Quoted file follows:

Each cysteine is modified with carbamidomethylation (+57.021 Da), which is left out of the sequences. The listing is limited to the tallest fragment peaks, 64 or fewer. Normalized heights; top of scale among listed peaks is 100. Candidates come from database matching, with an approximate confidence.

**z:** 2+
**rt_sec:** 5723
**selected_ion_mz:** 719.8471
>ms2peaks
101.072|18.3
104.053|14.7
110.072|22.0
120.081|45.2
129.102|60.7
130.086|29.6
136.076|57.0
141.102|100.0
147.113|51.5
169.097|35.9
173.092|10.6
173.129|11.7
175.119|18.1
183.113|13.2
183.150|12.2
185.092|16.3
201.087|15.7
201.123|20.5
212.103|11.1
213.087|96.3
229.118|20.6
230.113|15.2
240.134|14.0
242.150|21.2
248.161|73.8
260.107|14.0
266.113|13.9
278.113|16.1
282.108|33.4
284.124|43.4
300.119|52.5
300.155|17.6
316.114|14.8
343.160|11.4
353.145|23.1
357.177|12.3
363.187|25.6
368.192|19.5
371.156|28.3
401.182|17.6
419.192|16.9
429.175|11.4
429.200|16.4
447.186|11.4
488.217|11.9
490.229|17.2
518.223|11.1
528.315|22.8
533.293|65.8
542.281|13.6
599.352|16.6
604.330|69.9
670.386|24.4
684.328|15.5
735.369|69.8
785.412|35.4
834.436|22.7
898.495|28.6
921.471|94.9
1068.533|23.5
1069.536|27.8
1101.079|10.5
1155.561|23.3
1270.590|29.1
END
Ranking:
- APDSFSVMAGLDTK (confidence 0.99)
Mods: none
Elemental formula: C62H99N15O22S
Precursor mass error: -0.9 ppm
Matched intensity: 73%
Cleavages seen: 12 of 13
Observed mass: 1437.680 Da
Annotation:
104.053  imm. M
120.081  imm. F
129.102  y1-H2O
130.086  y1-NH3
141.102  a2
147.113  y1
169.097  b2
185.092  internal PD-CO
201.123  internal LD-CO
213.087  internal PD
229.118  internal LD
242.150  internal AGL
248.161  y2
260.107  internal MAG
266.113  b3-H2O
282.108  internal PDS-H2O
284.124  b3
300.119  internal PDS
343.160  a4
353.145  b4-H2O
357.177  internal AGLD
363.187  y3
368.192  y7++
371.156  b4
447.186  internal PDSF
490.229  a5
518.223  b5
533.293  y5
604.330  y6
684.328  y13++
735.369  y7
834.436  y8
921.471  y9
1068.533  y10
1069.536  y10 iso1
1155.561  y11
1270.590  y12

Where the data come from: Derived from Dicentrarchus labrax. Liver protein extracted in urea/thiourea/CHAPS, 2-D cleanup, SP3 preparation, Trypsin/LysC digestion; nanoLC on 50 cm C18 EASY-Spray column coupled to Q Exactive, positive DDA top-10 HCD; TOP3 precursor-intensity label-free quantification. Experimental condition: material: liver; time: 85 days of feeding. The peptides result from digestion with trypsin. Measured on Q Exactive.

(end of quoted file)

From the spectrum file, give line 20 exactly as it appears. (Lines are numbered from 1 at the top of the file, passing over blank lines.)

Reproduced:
183.150|12.2